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National environmental monitoring too passive, needs funding - PCE

Thursday 7th November 2019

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Some form of shared funding will likely be required to fill gaps in the country’s environmental monitoring and provide a coherent national overview, the Parliamentary Commissioner for the Environment says.

The current system, created by legislation in 2015 by then Environment Minister Amy Adams, is too passive and relies too much on the data that was being gathered at the time, commissioner Simon Upton says.

He says a core set of national environmental indicators need to be agreed and then ways found to gather that data in a consistent way nationally. Rather than simply passively gathering data, the system needs to become more proactive – both in gathering data and its interpretation.

“We can’t make economically efficient or socially fair environmental rules if we can’t measure authoritatively what’s happening to the physical resource base on which our wellbeing ultimately depends.”

Much of the country’s environmental data is gathered by local and regional councils, government agencies, universities and Crown research institutes. Because it is being gathered for different purposes, much of it can’t be readily combined to provide a national picture.

Upton cautioned against thinking the problem can be solved simply by “throwing” money at it.

“Serious investment” will be required, but he said it was important that efforts to fill monitoring gaps were prioritised and that the system builds on what is already in place.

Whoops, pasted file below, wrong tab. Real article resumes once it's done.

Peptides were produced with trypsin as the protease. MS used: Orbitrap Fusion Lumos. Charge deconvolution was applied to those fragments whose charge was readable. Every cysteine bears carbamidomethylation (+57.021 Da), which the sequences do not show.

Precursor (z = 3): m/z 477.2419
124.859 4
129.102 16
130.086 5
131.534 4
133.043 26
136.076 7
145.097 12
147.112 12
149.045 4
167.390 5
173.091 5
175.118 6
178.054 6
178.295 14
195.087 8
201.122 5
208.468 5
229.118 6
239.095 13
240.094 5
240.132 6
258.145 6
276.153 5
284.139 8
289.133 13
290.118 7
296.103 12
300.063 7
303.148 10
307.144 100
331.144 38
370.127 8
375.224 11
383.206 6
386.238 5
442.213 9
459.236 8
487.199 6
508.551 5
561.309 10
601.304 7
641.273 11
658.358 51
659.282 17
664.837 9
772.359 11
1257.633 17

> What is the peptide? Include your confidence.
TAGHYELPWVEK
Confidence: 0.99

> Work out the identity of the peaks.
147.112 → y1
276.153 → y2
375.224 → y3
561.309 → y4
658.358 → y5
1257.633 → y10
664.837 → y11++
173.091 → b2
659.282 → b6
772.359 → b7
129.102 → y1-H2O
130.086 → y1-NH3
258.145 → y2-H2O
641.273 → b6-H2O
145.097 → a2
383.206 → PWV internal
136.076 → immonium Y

Councils and other agencies have reasons for gathering the data they have. But Upton said it is currently hard to know whether performance in some regions differs for bio-physical reasons or because of other local priorities.

If changes are to be made, central government will have to meet part of that cost.

“If we are going to be talking about getting this all aligned, and getting it calibrated so it can be used for a national purpose, I think that investment is a perfectly legitimate charge on the state,” he told officials and journalists.

“Let’s be honest, on water quality data the national number is not terribly useful. No one swims in an average river, or bathes in an average coastal environment, or drinks an average glass of water.

“You do actually have to have this stuff – bottom-up - being gathered.”

The current regime is overseen by the Ministry for the Environment and Stats NZ.

Secretary for the Environment Vicky Robertson said the commissioner’s independent review largely reinforces the ministry’s own thinking and changes it has already made.

Federated Farmers, currently pushing back against aspects of the government’s freshwater reforms, welcomed Upton’s report.

Environment spokesperson Chris Allen said big policy swings are currently underway, yet are not based on robust, consistent and reliable national data.

"Not having perfect data is not a reason for doing nothing,” he says. "But the inconsistent and incomplete data that the commissioner likened to ‘flying blind’ and warned could be ‘costing us dearly in terms of poorly designed policy’, is not a sound footing.”

Among the changes proposed, Upton says a set of core environmental indicators need to be agreed. Much work has been on that and they could be agreed within six to eight months, he said.

The current three-yearly ‘state of the environment’ reports would become six-yearly, and a standing panel of science advisers would be charged with reporting on priority themes or emerging issues in the intervening years. That would replace a system of six-monthly reports that are currently made across five ‘domains’ – air, atmosphere and climate, freshwater, land and marine.

The panel would also be tasked with advising the Secretary for the Environment on further research, monitoring and data needs.

Upton said that if legislation was passed next year, the first of the thematic reports could be published in 2021.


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